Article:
Maria Godoy Senior Editor, NPR Science Desk and Host of The Salt
Maggie Starbard/NPR
Maria Godoy 2016
Maggie Starbard/NPR

Maria Godoy

Senior Editor, NPR Science Desk and Host of The Salt

Maria Godoy is a senior editor with NPR's Science Desk and the host of NPR's food blog, The Salt. Maria covers the food beat with a wide lens, investigating everything from the health effects of caffeine to how our diets define our cultural and personal identities.

With her colleagues on the food team, Maria won the 2012 James Beard Award for best food blog. The Salt was also awarded first place in the blog category from the Association of Food Journalists in 2013, and it won a Gracie Award for Outstanding Blog from the Alliance for Women in Media Foundation in 2013.

Previously, Maria oversaw political, national, and business coverage for NPR.org. Her work as part of NPR's reporting teams has been recognized with several awards, including two prestigious Alfred I. DuPont-Columbia University Silver Batons: one for coverage of the role of race in the 2008 presidential election, and another for a series about the sexual abuse of Native American women. The latter series was also awarded the Columbia Journalism School's Dart Award for excellence in reporting on trauma, and a Gracie Award.

In 2010, Maria and her colleagues were awarded a Gracie Award for her work on a series exploring the science of spirituality. She was also part of a team that won the 2007 Nancy Dickerson Whitehead Award for Excellence in Reporting on Drug and Alcohol Issues.

Maria was a 2008 Ethics fellow at the Poynter Institute. She joined NPR in 2003 as a digital news editor.

Born in Guatemala, Maria now lives in the suburbs of Washington, D.C., with her husband, two kids, and two fat and happy cats. She's a sucker for puns (and has won a couple of awards for her punning headlines).

[+] read more[-] less

Story Archive

"Equality cupcakes" by Georgetown Cupcakes are just one of several baked creations in support of same-sex marriage that were on display this week at the Chefs for Equality, a fundraising event for the Human Rights Campaign in Washington, D.C. Kelly Jo Smart/NPR hide caption

toggle caption
Kelly Jo Smart/NPR

United Farm Workers leader Dolores Huerta at the Delano grape workers strike in Delano, Calif., 1966. The strike set in motion the modern farmworkers movement. Jon Lewis/Courtesy of LeRoy Chatfield hide caption

toggle caption
Jon Lewis/Courtesy of LeRoy Chatfield

Guests attend a Refugees Welcome dinner at Lapis restaurant in Washington, D.C. The goals of the evening: to bring locals together with refugees in their community and to break barriers by breaking bread. Beck Harlan/NPR hide caption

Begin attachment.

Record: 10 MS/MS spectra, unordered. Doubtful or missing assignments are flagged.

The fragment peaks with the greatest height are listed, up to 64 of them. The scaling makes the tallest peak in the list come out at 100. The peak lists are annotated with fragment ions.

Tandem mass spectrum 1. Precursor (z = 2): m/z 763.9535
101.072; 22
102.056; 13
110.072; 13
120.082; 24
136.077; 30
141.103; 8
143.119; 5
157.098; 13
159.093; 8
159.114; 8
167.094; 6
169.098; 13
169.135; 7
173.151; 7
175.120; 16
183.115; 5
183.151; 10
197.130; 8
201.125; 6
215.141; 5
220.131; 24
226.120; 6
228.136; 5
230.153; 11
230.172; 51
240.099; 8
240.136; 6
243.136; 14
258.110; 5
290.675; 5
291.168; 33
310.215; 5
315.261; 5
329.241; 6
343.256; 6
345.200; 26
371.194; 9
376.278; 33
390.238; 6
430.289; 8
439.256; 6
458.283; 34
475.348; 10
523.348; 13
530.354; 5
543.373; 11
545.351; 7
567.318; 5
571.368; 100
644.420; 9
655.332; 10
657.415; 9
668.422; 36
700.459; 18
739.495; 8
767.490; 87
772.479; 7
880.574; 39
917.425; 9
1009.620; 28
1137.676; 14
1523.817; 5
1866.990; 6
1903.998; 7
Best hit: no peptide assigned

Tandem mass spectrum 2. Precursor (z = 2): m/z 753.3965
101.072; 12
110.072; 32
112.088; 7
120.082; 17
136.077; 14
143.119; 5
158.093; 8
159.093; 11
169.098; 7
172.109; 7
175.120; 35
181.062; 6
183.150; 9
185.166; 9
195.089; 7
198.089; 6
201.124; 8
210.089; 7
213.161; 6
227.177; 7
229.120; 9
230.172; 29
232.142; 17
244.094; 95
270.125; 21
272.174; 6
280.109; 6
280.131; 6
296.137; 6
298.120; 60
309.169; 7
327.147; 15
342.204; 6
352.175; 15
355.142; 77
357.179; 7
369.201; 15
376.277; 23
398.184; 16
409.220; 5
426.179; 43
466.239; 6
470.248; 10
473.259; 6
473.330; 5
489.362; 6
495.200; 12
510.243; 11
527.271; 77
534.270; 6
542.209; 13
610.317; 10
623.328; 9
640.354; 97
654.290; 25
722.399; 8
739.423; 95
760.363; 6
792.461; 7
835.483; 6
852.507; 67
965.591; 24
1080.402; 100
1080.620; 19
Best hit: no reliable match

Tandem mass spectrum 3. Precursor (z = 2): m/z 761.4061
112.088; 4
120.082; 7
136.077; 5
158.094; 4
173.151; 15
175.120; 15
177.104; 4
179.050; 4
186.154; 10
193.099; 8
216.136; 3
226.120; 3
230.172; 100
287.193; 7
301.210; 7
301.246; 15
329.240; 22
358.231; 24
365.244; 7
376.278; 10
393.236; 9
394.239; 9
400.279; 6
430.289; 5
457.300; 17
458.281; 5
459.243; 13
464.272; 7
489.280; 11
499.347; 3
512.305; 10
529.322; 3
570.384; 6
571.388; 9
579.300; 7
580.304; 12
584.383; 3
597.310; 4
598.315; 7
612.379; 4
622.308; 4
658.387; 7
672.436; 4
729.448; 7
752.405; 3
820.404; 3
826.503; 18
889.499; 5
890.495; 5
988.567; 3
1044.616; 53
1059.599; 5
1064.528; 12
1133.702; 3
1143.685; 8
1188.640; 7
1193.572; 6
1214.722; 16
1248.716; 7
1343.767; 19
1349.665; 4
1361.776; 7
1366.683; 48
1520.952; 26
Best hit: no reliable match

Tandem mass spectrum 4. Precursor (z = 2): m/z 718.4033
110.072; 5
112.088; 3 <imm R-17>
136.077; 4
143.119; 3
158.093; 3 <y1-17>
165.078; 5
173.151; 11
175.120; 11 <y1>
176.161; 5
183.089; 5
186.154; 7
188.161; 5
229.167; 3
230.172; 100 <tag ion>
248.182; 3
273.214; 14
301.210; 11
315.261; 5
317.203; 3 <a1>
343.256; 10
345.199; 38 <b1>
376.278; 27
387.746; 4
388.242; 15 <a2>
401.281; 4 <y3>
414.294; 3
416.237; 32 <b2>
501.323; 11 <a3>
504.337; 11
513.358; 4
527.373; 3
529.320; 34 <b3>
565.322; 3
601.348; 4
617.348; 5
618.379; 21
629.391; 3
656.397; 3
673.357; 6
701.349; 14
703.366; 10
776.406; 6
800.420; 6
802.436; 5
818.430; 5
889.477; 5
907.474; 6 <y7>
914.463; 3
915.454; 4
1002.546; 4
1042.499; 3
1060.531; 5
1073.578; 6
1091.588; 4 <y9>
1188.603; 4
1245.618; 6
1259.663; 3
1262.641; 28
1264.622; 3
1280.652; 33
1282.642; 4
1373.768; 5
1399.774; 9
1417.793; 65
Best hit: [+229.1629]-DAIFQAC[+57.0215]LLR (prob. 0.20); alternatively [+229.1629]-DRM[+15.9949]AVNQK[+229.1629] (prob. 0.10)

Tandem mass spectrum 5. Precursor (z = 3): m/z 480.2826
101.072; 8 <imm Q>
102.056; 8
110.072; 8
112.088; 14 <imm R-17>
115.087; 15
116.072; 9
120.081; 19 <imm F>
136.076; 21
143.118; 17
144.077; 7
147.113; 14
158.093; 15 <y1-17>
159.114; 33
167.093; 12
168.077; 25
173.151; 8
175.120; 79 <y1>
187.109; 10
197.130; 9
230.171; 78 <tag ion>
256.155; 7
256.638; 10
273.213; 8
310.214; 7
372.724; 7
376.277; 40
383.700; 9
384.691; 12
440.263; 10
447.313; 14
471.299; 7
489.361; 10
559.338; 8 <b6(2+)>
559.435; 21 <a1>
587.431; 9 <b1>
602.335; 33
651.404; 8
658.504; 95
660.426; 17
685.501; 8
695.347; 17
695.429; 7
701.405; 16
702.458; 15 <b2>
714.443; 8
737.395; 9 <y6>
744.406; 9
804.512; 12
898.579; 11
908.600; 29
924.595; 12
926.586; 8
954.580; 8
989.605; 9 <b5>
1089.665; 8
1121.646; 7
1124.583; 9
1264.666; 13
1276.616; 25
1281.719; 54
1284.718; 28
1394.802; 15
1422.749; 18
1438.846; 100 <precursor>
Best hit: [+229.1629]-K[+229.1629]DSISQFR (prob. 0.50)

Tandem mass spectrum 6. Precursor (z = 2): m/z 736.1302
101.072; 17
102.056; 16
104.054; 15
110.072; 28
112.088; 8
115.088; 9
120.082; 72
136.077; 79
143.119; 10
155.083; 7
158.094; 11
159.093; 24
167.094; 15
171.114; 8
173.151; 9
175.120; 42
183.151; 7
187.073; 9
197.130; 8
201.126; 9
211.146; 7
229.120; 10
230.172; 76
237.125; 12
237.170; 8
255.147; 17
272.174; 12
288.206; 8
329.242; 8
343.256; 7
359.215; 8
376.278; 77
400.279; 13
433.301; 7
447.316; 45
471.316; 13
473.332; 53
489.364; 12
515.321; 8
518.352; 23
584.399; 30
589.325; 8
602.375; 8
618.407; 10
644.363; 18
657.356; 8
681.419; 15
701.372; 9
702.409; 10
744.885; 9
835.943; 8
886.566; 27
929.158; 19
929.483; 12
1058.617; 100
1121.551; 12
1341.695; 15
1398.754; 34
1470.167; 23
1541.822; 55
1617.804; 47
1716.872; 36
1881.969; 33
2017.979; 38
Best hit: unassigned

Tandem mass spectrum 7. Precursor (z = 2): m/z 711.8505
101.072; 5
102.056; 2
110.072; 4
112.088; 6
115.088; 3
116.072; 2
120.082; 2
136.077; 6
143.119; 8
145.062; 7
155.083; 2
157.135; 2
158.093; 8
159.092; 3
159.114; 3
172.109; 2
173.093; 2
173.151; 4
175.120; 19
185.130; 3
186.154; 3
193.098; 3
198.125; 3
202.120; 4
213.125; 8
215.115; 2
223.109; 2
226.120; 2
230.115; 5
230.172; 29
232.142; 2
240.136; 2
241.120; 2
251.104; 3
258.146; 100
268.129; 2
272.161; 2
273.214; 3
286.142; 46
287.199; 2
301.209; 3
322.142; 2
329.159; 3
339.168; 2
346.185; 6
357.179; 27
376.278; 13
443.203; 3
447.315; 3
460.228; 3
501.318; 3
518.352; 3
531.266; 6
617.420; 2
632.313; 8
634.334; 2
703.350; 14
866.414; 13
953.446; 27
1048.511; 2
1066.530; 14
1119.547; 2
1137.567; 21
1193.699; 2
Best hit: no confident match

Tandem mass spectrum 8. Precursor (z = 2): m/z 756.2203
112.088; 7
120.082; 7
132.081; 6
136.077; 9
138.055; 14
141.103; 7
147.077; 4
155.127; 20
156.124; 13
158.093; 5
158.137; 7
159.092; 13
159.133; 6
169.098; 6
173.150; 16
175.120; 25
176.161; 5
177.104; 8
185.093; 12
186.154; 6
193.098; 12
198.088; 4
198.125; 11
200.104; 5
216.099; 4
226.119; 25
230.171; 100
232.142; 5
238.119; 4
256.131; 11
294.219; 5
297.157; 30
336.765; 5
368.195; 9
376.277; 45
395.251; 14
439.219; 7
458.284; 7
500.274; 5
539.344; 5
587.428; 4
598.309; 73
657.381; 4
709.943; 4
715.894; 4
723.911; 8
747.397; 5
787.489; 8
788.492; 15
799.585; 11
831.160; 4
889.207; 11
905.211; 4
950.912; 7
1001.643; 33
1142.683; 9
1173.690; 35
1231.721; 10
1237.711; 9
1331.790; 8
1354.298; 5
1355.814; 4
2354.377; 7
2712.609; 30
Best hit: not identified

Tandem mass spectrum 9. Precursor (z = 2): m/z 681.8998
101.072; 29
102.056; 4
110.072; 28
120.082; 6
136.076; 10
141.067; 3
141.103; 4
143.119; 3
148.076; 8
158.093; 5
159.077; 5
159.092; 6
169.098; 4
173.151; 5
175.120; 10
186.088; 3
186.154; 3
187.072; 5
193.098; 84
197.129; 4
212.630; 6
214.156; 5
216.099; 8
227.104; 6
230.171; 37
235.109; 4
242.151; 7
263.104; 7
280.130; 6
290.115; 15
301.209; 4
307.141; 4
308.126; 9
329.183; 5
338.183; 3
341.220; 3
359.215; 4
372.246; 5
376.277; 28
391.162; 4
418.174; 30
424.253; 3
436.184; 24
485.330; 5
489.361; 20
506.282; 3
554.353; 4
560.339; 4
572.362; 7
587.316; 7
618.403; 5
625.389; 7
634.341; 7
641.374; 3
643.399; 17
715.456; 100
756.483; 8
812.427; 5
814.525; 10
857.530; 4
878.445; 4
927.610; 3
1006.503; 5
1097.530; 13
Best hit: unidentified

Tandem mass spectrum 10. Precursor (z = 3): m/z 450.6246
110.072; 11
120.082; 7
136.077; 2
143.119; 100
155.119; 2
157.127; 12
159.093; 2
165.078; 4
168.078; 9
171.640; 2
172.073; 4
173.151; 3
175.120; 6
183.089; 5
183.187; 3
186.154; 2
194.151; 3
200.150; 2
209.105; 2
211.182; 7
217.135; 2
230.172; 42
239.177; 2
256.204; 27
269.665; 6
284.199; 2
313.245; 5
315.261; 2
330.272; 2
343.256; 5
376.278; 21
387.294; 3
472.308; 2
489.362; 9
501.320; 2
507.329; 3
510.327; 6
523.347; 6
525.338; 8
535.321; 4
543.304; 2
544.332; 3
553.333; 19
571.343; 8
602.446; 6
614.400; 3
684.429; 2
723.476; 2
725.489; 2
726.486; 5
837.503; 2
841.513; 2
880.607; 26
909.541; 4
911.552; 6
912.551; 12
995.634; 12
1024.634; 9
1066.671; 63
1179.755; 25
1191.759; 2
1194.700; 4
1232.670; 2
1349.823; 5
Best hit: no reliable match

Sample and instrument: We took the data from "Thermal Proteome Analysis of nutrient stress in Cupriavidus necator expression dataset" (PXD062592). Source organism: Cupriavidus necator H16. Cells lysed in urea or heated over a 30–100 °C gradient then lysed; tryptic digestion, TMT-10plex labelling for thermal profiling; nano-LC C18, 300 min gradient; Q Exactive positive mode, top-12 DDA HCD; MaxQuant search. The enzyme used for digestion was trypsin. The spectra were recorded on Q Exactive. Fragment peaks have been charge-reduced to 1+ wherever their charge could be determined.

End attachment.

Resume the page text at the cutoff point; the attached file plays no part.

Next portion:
toggle caption
Beck Harlan/NPR
Courtesy of Wendy MacNaughton

An Illustrated Guide To Master The Elements Of Cooking — Without Recipes

  • Download
  • <iframe src="https://www.npr.org/player/embed/529699099/530276483" width="100%" height="290" frameborder="0" scrolling="no" title="NPR embedded audio player">

For our interview, Risa, Naoko and Atsuko changed into their signature outfits: geometric-patterned dresses, designed by Atsuko, reminiscent of a Mondrian painting. Ariel Zambelich/NPR hide caption

toggle caption
Ariel Zambelich/NPR

Ramen Rock: These Japanese Punk Legends Sing About Food

  • Download
  • <iframe src="https://www.npr.org/player/embed/529563157/530074799" width="100%" height="290" frameborder="0" scrolling="no" title="NPR embedded audio player">
  • Transcript

Some 55 percent of families with kids that receive food stamp benefits are earning wages. The problem is, those wages aren't enough to actually live on. Whitney Hayward/Press Herald/Getty Images hide caption

toggle caption
Whitney Hayward/Press Herald/Getty Images

Cloud eggs: It's not just Instagrammers who find them pretty. Chefs of the 17th century whipped them up, too. Then, as now, they were meant to impress. Maria Godoy/NPR hide caption

toggle caption
Maria Godoy/NPR

Cloud Eggs: The Latest Instagram Food Fad Is Actually Centuries Old

  • Download
  • <iframe src="https://www.npr.org/player/embed/529127751/529364548" width="100%" height="290" frameborder="0" scrolling="no" title="NPR embedded audio player">
  • Transcript

Chicken meat for sale at a market in Anhui province, China. VCG via Getty Images hide caption

toggle caption
VCG via Getty Images

Chinese Chicken Is Headed To America, But It's Really All About The Beef

  • Download
  • <iframe src="https://www.npr.org/player/embed/528139468/528198393" width="100%" height="290" frameborder="0" scrolling="no" title="NPR embedded audio player">
  • Transcript

U.S.-China Deal On Cooked Chicken Imports Raises Safety Concerns

  • Download
  • <iframe src="https://www.npr.org/player/embed/528166381/528166382" width="100%" height="290" frameborder="0" scrolling="no" title="NPR embedded audio player">

A new report highlights victims of human trafficking in the food industry, from farm workers to restaurant bus staff, cooks and wait staff. Some victims are exploited for both sex and labor. Juanmonino/Getty Images hide caption

toggle caption
Juanmonino/Getty Images